Final Report Card for the Pittsburgh Penguins' 2013-14 Season
A half-decade ago, the Pittsburgh Penguins seemed to be on the brink of becoming a dynasty. They had just won the Stanley Cup for the first time in the Sidney Crosby/Evgeni Malkin era and had been to the Stanley Cup Final two consecutive seasons.
With a young, talented core group of players that was only going to get better, more Cup parades in Pittsburgh seemed like a given. A presumed result from landing top-end players like Malkin, Crosby and Kris Letang.
None of that has come to fruition though. The Chicago Blackhawks have become the NHL's most consistent franchise, while the Penguins have struggled to close out lesser teams in the playoffs. The New York Rangers became the second team in four years to return from the dead against Pittsburgh, recovering from a 3-1 deficit to win in Game 7 on the road like the Tampa Bay Lightning did in 2011.
Five consecutive tries to win the Stanley Cup since 2009, and the Penguins have been ousted by five lower-seeded teams each year. Those results are unacceptable, and changes are likely coming.
There are several tough choices that need to be made that will have an impact on the 2014-15 season—a season that will feature a new-look Penguins team, according to Dave Lozo. For now the focus remains on this past year and what went wrong.
All statistics appear courtesy of NHL.com unless otherwise stated and are accurate through the end of Pittsburgh's season.
Goal scoring wasn't an issue for the Penguins during the regular season. Despite losing an NHL-high 529 man-games to injury, according to ManGamesLost.com, Pittsburgh's forwards were largely effective during the 82-game campaign.
Crosby returned to his perch as the league's premier point producer. He was the only player to break the 100-point barrier and finished 17 points ahead of second-place Ryan Getzlaf in overall scoring.
It wasn't just the Crosby show in Pittsburgh, though. As a unit, the Penguins were the fifth-best team in the NHL when it came to goal scoring, tallying an average of 2.95 goals per game. Pittsburgh finished in the middle of the pack in regards to producing shots, firing an average of 29.9 times per game.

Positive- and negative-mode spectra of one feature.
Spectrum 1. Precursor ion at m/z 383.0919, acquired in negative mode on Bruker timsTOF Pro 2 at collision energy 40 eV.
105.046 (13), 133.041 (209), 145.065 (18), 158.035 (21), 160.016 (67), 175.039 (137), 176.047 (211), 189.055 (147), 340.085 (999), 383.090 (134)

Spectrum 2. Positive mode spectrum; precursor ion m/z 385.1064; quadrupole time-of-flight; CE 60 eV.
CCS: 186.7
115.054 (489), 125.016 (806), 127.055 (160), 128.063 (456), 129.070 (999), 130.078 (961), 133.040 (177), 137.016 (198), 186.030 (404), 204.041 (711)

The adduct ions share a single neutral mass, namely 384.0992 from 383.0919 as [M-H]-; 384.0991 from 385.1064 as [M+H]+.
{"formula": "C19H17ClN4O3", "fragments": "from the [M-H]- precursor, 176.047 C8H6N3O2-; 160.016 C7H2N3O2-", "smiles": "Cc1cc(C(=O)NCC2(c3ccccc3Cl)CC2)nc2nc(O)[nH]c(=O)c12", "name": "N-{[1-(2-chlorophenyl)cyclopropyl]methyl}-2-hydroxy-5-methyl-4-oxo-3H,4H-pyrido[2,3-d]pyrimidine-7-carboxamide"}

While the goals came at a steady rate, shots and puck possession were both average. According to ExtraSkater.com, the Penguins were 16th in the NHL in Fenwick-for percentage. While sitting at the 50.2 percent mark, Pittsburgh trailed non-playoff teams like the Vancouver Canucks and Ottawa Senators and were in the same neighborhood as the Phoenix Coyotes and Nashville Predators—not exactly the cream of the NHL's possession crop.
The Penguins actually improved their possession numbers during the postseason, but that didn't translate into success against Henrik Lundqvist and a determined Rangers team.
Another strong regular season doesn't do Pittsburgh's rafters any good. As will be the norm throughout this report card, the final grade was docked due to the collapse against the Blueshirts. There wasn't enough depth to compete in the postseason, and that's an issue that Ray Shero (or whoever the new general manager ends up being) will need to address in the coming months.
Offense Final Grade: B-
What Dan Bylsma managed to do with a makeshift top-six defensive core during the regular season was spectacular. For almost the majority of the season, the Penguins were without at least one or two of their top defenders, yet they were a top-10 team in average shots against, giving up 28.8 on a nightly basis.
That was better than the Boston Bruins and in range of the Chicago Blackhawks and St. Louis Blues. Who knows how solid Pittsburgh's blue line would have been without a staggering number of injuries that continued to grow as the season wore on.
Matt Niskanen was Pittsburgh's healthiest defender and arguably its most surprising. He scored 46 points in 81 games played and seemingly came out of nowhere as this summer's prime free-agent defenseman. He formed a top pairing with rookie Olli Maatta as a majority of the Penguins' perceived top six missed chunks of time.
Rob Scuderi missed 29 games during the regular season. Paul Martin missed 43 and Kris Letang missed 45. Oddly, Pittsburgh's defense didn't improve as it got healthy going into the postseason. The group still allowed roughly the same number of shots against (29.2) and couldn't slow down the Rangers when it mattered most.
The Penguins saw two top-four defensemen emerge out of thin air this season, which is a positive thing. It seems unlikely that the team will be able to retain Niskanen, however, and the group didn't jell well when given the chance to do so against New York.